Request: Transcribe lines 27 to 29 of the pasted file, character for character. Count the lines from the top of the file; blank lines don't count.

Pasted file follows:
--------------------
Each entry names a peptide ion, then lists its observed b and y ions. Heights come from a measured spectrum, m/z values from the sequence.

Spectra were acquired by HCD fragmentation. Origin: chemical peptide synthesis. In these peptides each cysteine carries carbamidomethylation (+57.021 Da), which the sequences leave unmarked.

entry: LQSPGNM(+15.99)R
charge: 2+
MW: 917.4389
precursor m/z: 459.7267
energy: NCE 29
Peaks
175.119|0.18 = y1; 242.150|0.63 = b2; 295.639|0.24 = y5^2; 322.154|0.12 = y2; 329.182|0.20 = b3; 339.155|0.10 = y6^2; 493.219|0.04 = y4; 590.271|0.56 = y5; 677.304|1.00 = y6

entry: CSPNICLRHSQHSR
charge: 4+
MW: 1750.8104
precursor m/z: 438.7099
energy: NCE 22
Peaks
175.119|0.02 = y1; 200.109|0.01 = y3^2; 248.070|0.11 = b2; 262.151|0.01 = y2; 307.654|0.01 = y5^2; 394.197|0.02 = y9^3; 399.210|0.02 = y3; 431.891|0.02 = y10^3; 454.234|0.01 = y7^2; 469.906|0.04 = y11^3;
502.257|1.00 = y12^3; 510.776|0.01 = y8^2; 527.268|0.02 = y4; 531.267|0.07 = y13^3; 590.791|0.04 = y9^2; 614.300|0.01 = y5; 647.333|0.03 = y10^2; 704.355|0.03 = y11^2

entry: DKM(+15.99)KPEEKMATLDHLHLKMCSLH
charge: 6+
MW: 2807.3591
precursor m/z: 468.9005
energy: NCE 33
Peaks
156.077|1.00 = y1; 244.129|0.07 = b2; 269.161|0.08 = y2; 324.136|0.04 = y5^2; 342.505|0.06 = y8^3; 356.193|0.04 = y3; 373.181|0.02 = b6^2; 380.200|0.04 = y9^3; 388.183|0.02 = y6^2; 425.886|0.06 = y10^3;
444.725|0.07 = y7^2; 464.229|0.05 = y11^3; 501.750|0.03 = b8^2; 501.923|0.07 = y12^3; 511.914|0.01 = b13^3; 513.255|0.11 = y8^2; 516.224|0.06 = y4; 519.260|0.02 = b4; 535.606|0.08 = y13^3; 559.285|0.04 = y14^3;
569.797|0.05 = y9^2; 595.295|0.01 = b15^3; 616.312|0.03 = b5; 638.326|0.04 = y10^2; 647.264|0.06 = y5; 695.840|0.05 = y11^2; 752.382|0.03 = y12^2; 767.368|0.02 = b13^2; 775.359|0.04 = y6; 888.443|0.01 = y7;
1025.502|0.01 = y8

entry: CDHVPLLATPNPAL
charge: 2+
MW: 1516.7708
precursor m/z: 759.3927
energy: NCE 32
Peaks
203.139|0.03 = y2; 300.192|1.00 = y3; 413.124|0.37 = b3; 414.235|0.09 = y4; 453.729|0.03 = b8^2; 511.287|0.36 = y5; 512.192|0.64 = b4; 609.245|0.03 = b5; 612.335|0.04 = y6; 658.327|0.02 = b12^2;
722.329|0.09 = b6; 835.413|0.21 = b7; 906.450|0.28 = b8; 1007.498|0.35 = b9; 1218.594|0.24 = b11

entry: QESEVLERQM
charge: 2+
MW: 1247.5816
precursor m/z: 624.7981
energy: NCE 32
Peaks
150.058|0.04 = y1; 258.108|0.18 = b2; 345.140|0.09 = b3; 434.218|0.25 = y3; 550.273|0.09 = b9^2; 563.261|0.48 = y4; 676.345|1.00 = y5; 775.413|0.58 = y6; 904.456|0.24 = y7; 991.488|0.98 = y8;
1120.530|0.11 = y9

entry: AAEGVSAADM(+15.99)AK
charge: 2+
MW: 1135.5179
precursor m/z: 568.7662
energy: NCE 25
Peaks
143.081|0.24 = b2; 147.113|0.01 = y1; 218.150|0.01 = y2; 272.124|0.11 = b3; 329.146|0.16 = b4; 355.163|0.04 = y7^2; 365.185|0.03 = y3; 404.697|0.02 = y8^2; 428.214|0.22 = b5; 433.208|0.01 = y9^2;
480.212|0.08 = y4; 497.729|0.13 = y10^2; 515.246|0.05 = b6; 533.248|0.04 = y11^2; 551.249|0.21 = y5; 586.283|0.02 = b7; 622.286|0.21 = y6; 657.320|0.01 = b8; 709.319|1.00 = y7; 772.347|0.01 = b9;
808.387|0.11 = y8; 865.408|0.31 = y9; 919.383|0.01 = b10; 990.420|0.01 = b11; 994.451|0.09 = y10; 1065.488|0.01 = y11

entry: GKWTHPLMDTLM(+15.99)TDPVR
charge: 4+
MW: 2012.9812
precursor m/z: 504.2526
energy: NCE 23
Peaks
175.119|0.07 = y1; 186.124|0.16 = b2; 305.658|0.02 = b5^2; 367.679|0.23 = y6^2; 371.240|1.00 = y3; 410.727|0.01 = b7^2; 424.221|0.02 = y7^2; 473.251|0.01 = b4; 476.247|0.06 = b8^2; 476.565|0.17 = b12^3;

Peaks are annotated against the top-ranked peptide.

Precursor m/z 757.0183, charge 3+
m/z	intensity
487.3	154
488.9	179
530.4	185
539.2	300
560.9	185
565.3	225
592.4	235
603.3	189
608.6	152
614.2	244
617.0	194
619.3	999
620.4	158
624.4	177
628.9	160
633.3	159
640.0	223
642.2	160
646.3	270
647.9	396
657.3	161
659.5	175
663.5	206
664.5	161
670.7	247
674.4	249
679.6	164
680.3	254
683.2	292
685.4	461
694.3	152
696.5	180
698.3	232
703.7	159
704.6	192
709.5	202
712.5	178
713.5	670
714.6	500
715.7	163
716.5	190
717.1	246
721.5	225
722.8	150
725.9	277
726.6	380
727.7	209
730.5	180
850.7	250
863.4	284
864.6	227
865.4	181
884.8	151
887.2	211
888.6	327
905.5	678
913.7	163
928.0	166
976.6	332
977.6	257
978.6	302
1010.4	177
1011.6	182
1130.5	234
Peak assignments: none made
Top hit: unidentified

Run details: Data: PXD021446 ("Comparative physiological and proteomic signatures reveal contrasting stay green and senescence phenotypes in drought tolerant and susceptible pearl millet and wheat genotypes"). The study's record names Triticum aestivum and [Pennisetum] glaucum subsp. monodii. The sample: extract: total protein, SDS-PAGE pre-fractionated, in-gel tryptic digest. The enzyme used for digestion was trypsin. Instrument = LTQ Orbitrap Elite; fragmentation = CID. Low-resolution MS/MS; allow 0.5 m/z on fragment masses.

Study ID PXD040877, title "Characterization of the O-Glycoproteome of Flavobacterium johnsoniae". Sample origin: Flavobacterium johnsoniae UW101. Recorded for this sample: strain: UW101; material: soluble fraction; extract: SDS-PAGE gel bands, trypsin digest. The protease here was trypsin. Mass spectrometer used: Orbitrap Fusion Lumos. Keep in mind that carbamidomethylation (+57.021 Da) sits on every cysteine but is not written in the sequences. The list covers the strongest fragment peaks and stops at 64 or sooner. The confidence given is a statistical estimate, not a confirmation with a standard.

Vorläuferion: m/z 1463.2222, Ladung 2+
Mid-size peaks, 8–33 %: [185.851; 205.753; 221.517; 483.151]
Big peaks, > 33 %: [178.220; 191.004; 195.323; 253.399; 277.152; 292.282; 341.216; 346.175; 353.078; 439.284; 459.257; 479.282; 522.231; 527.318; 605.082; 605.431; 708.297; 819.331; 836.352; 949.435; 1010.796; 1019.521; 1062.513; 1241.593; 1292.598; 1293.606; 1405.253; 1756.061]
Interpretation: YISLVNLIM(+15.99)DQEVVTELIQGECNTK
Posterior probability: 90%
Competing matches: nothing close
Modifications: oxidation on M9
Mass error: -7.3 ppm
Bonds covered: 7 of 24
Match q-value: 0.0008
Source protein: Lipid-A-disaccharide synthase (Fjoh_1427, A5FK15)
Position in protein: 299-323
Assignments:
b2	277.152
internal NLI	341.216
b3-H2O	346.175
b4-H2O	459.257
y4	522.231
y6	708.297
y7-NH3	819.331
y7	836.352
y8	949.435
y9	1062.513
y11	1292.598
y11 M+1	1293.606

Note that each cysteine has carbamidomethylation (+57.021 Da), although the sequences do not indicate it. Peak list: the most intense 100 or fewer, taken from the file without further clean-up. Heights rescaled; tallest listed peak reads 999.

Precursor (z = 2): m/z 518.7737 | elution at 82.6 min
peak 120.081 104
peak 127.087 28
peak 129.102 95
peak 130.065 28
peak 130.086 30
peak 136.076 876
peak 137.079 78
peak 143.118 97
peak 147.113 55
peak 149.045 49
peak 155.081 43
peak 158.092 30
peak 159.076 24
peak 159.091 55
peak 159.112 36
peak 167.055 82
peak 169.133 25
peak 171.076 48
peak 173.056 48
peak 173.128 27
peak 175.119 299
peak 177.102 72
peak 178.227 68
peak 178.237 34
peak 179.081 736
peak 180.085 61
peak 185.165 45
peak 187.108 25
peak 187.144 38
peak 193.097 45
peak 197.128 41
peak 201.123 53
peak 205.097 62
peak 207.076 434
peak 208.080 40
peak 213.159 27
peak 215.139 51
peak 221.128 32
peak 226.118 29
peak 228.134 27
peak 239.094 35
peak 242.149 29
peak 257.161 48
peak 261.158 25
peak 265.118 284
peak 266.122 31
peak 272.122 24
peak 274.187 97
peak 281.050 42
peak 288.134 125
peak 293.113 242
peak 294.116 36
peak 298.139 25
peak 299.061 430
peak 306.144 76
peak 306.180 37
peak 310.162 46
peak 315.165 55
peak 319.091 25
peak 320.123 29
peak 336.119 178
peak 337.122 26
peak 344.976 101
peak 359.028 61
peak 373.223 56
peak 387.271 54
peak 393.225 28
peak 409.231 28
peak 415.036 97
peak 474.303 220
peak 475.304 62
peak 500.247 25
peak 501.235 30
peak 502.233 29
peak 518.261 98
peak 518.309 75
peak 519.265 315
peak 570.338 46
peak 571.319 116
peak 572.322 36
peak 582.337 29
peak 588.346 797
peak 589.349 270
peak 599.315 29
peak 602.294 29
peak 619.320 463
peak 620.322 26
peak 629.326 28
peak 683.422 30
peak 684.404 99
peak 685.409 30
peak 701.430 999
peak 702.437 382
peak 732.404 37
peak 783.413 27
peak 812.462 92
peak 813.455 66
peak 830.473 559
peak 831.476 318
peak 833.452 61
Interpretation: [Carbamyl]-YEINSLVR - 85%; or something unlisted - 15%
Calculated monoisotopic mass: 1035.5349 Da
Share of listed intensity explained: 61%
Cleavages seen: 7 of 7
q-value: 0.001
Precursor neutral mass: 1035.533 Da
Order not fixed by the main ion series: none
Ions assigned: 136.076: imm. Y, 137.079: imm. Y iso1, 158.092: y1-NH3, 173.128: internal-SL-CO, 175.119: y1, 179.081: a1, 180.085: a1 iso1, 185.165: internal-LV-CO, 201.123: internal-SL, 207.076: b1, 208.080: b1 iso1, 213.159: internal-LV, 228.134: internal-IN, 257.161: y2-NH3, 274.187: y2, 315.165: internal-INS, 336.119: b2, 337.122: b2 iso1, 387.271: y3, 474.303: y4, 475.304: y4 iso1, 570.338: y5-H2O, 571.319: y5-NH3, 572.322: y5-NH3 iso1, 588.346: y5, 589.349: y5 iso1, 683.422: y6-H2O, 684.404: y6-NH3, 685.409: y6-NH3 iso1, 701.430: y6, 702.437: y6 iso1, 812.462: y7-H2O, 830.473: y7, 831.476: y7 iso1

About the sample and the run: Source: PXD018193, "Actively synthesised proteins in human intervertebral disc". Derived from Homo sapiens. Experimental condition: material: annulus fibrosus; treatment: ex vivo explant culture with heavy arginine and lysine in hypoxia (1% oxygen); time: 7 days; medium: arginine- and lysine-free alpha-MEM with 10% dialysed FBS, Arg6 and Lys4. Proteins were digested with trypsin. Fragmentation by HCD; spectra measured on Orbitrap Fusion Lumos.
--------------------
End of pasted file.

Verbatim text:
1025.502|0.01 = y8

entry: CDHVPLLATPNPAL
charge: 2+